Editor’s Note: This is the first in a three-part series examining a 10-year-old initiative between the National Advertising Division (NAD) and the Council for Responsible Nutrition (CRN). The second article will explore a case brought by federal regulators against an advertiser who refused to participate in the NAD process.
It’s been a decade since the Council for Responsible Nutrition began a partnership with the National Advertising Division (NAD) to support a self-regulatory program that monitors dietary supplement advertisements.
Since the program was introduced in 2006, NAD has completed more than 250 challenges to confirm advertisements are truthful and not misleading, the Council for Responsible Nutrition (CRN) Foundation reported in an October 2016 news release. The foundation itself has reported providing grants totaling more than US$2.1 million to fund the program.
“We created the program 10 years ago to increase monitoring of advertising for supplements because there simply wasn’t a lot of that occurring at the time," explained Rend Al-Mondhiry, associate general counsel of CRN, the trade group representing dietary supplement manufacturers and ingredient suppliers, in a recent phone interview. “I think dietary supplement claims at the time had a bad reputation. It’s what … people had called the Wild West."
The monitoring program has helped ensure companies “are playing by the same rules," Al-Mondhiry observed, “and we think it’s gone a long way in building consumer confidence in the industry and trust in advertising."
The FTC (Commission or agency) also has been supportive of the initiative. “The FTC has long recognized the importance of rigorous industry self-regulation, and we commend CRN for supporting the NAD to help foster truthful dietary supplement advertising," an agency spokesperson said in an emailed statement.
NAD is administered by the Council of Better Business Bureaus (CBBB) and described by the Advertising Self-Regulatory Council (ASRC) as “an investigative unit of the advertising industry’s system of self-regulation."
NAD reviewed 30 dietary supplement cases in 2016, requesting substantiation for advertising claims, said Kat Dunnigan, a senior staff attorney in New York who oversees the NAD/CRN initiative. Ten challenges were raised by CRN, while the remainder of cases involved challenges by NAD and so-called competitive challenges, she noted.
“Like with the FTC, advertisers bear the burden for providing a reasonable basis for their claims," Dunnigan explained in a phone interview.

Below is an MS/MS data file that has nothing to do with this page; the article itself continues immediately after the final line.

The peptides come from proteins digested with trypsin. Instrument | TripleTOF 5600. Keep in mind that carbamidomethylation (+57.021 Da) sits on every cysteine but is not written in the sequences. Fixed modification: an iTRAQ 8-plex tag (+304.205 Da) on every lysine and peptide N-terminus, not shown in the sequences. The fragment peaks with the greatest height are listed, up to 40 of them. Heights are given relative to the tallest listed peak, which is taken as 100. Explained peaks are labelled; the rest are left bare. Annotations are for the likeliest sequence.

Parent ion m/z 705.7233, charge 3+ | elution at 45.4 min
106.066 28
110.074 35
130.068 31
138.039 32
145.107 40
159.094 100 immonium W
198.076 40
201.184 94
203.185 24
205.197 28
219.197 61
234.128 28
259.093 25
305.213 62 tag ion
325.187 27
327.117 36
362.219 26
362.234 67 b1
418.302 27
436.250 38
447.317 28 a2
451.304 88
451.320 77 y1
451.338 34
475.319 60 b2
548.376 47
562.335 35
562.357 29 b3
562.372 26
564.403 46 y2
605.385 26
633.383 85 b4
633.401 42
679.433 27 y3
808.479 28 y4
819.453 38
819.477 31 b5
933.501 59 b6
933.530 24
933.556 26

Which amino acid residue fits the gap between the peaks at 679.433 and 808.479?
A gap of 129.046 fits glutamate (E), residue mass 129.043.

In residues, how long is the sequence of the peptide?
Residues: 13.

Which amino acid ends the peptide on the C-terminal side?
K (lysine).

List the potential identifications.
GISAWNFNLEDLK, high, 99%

Dunnigan crafts NAD’s decisions after she reviews all the evidence that has been submitted by the challenger and the advertiser. “The bottom line is that either the claims are substantiated … or the claims must be discontinued outright, or the claims … can be modified to better fit the evidence," the lawyer said.
The NAD/CRN initiative has evolved over the past 10 years.
“We have a greater body of cases on dietary supplement issues, and so, I think that provides guidance to the industry," Dunnigan said. “We have evolved because through our experience, we just happen to know a lot more about dietary supplements, and we happen to know a lot more about how to review clinical trials, which are often the basis for health-related performance claims."
Advertisers also may have become more sophisticated.
“It’s almost never the case now that people just throw their hands up and say, ‘I have nothing,’" said Dunnigan, who began reviewing supplement advertising claims in 2012. “There’s always something … There’s an effort to marry science with advertising claims."
Al-Mondhiry of CRN also commented on the program’s evolution.
“I think … advertisers know they can’t simply make claims about any kind of evidence," she said. “I think the program has evolved into more of a monitoring program rather than a program that targets bad actors. When CRN challenges an advertiser and then NAD finds that the claims are substantiated, we think that’s a good outcome because it shows that there are companies out there doing the right thing. The program is not simply about, always about, calling out bad actors."
Al-Mondhiry said more advertisers are participating in the self-regulatory program than in the past. She cited previous cases in which advertisers declined to participate after CRN or NAD issued a challenge.
Failure to participate in the process, or honor NAD’s decision, could result in NAD contacting FTC officials. Dunnigan said she refers to the Commission two to three cases annually.
That could result in the agency opening its own investigation, although Dunnigan said NAD is not part of those discussions. The first case was referred to the Commission under the CRN/NAD initiative in May 2007, according to a summary of the program’s milestones.
Former FTC Chairwoman Edith Ramirez previously described the program in a statement as “valuable complement to the FTC’s own enforcement efforts to eliminate fraud in this industry."